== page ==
An award-winning five-a-side league which promoted itself as an LGBTQ+-inclusive competition has apologised and been suspended after several clubs withdrew over the "archaic transphobic rules" it has under the FA's guidelines.
The Super 5 League (Super5) in Hackney, which is sponsored by Nike Football, has more than 50 teams across seven divisions, and promotes itself as a sports environment "where women and non-binary people of all levels are welcome". It was named Project of the Year at the 2020 FA and McDonald's Grassroots Football Awards.
However, multiple clubs have announced a boycott of the league over the treatment of a player for Camden Bells, one of the teams in the league, and the Super5League now says no further games will take place in the immediate future.
According to a statement from Camden Bells via Instagram on Friday night, a Super5 official told the team that the player - who is trans non-binary - should not be allowed to play in a "women's league".
Hannah Thornley, Camden Bells founder, said they will hold a Zoom meeting on Monday evening with players and clubs to discuss further action, including whether to leave the league. According to Sky Sports, 22 of the league's clubs will be at the meeting.
Speaking exclusively to GOAL, Thornley said: "The league needs to take any LGBT+ branding off their site. This is why we are so angry - by being affiliated with the FA, it adheres to archaic transphobic rules.
"We encourage Super 5 League and the FA to look at the distress they have caused, and take action. This can't be brushed under the carpet.
"We played on the Tuesday night, and I was approached after the game by a league official. It was not in a very gentle way, it was quite rushed. We were asked if our trans non-binary player was going to play next week, and I was advised it was better if they did not do so.
"I spoke to the FA on Wednesday, and they were not helpful, in fact they were quite dangerous in the language they used - they didn't want to use the player's correct pronouns, they kept insisting on using the player's name so they didn't have to use their pronouns.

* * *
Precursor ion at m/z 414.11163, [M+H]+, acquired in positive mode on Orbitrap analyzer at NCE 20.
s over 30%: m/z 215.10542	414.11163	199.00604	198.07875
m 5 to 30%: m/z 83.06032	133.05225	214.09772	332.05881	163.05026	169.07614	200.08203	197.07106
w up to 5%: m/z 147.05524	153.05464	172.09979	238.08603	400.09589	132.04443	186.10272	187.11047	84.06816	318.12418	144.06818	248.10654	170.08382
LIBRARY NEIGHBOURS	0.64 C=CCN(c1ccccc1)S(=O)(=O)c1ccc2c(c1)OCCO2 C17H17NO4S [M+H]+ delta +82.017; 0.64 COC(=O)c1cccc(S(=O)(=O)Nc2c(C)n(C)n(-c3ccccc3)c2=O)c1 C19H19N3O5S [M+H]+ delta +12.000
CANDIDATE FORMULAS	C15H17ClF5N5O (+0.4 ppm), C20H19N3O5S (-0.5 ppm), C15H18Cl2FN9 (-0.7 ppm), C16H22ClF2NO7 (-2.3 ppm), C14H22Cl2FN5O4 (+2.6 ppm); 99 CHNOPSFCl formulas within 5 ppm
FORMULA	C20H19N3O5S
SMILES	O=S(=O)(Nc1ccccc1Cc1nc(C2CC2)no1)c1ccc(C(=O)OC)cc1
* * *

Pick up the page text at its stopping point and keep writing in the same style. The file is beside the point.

"The rules they have involve invasive tests in order for trans people to play, and if any of our team are not made to feel welcome, we are not going to play.
"We are so angry - this league has been going since 2017 as an LGBT-inclusive league, this can't be the first time this has happened. This is a well-known, financially backed league, and people feel scared to speak up about these issues. I am tired of the way organisations use LGBT labels to entice people and gain from sponsors, but then not wholly protect us.
"We just want to make proper change that lasts, and make people feel safe."
Since Camden Bells announced their boycott, several other teams in the league also said they would not play any further matches, leading to Super 5 League announcing on Monday that no further games would take place until further notice.
The Super 5 League statement reads: "In light of the recent events and conversations with our teams, we will be suspending all league fixtures as part of our ongoing commitment to work with all teams and players to provide a safe and inclusive footballing environment for all players.
"This decision has not been taken lightly and is being done to ensure we can work through the current situation with the level of sensitivity, time and respect that everyone affected deserves, particularly those who are most impacted by current governance on trans and non-binary players' participation in amateur football."